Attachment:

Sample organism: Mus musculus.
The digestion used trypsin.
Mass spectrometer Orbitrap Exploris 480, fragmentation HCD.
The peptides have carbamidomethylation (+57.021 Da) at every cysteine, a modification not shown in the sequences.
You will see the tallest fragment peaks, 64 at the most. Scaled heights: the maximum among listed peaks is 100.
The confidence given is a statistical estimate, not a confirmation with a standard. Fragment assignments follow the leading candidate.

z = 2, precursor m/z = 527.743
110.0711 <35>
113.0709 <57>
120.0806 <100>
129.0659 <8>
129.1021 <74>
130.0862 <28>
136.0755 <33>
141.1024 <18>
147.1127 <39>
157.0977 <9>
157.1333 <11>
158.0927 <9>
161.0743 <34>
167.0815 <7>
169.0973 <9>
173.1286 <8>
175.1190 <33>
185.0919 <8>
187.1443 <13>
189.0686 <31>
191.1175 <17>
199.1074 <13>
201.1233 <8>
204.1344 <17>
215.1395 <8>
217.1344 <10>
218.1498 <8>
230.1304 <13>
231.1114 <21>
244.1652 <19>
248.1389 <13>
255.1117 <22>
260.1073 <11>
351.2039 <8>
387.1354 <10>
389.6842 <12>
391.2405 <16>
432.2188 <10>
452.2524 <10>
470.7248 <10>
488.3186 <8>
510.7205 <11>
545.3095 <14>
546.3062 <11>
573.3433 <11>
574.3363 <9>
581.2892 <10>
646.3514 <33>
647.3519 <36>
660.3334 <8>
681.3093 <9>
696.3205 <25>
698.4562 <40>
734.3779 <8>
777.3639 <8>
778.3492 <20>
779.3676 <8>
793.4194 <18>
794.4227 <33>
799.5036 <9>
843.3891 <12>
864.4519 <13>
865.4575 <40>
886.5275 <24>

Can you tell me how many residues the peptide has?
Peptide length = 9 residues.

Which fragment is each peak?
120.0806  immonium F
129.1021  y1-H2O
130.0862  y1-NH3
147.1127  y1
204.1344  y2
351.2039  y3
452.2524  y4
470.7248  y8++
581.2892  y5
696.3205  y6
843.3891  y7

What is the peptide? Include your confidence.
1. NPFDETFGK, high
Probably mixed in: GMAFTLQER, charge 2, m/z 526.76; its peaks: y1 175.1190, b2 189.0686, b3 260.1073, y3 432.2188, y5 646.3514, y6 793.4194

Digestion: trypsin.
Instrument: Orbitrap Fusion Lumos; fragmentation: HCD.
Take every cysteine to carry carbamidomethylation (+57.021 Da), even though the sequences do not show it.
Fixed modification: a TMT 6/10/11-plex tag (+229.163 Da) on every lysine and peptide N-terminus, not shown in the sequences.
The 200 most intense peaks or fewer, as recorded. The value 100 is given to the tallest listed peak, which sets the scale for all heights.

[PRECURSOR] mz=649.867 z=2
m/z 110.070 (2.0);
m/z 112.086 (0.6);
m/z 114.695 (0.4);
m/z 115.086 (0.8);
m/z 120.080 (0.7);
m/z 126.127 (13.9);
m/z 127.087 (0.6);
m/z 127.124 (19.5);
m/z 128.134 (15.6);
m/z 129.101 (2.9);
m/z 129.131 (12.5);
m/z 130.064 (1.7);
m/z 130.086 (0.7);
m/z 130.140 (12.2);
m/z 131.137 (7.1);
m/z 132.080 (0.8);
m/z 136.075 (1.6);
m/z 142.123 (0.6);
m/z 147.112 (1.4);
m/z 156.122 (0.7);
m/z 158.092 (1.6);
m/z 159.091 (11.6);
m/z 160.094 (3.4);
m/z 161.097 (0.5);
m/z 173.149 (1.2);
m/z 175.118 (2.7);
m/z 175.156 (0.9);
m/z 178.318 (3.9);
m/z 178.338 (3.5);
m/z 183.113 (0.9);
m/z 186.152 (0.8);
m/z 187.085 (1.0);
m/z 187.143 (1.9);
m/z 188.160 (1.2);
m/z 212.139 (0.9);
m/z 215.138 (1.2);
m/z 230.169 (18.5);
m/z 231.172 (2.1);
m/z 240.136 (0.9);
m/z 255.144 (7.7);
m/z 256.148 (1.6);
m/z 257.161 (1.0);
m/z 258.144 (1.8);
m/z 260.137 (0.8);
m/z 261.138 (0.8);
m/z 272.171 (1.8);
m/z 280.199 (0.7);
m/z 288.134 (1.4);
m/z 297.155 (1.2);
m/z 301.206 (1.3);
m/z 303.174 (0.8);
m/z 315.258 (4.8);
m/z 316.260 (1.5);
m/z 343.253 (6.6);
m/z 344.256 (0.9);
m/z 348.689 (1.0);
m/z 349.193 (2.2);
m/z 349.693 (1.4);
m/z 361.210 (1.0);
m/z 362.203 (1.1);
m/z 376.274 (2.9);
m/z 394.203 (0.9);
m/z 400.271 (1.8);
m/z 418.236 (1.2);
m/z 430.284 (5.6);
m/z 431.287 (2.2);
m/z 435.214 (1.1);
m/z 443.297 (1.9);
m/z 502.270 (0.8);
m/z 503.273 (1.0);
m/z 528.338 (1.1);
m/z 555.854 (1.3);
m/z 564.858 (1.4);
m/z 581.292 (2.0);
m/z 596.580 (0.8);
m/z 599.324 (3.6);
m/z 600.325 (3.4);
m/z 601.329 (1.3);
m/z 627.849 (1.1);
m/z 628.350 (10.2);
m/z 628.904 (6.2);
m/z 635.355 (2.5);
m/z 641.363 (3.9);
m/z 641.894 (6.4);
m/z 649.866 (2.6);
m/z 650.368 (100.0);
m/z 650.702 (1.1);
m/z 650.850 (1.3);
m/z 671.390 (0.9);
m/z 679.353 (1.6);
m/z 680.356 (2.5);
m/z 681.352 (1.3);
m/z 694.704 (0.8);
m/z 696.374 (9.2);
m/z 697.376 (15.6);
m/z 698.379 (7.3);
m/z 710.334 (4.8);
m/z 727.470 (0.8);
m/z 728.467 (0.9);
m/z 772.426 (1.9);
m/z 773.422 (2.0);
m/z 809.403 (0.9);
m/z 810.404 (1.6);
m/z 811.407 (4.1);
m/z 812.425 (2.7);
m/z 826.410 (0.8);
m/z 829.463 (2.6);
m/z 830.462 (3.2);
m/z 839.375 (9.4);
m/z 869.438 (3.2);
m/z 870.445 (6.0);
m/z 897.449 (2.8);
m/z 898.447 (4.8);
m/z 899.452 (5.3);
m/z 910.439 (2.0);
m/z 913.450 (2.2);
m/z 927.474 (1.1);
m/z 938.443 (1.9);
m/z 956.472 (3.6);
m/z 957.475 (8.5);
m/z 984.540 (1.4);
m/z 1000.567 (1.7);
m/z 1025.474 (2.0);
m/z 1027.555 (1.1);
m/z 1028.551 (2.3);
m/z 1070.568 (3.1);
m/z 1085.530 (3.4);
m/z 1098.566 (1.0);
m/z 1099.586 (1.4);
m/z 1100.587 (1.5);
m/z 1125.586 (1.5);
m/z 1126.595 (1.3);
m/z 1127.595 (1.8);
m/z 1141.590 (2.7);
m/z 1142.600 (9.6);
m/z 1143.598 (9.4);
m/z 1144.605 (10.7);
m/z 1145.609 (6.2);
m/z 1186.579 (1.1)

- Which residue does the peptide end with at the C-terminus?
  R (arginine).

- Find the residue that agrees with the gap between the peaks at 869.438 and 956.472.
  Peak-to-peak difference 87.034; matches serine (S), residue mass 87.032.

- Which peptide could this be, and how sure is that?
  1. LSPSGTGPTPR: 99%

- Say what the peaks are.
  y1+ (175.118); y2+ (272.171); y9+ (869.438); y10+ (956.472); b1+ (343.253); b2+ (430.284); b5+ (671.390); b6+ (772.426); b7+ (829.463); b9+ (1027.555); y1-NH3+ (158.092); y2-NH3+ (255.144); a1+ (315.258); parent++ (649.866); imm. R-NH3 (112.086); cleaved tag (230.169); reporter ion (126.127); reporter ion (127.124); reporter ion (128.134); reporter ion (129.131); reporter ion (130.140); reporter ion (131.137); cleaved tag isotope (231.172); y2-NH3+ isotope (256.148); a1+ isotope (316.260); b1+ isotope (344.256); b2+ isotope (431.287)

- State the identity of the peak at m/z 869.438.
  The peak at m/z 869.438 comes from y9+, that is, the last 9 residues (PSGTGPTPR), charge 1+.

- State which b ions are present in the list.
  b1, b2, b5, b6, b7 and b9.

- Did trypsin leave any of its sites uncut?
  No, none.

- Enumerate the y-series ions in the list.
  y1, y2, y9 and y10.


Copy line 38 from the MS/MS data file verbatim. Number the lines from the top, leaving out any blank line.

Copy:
248.1389 <13>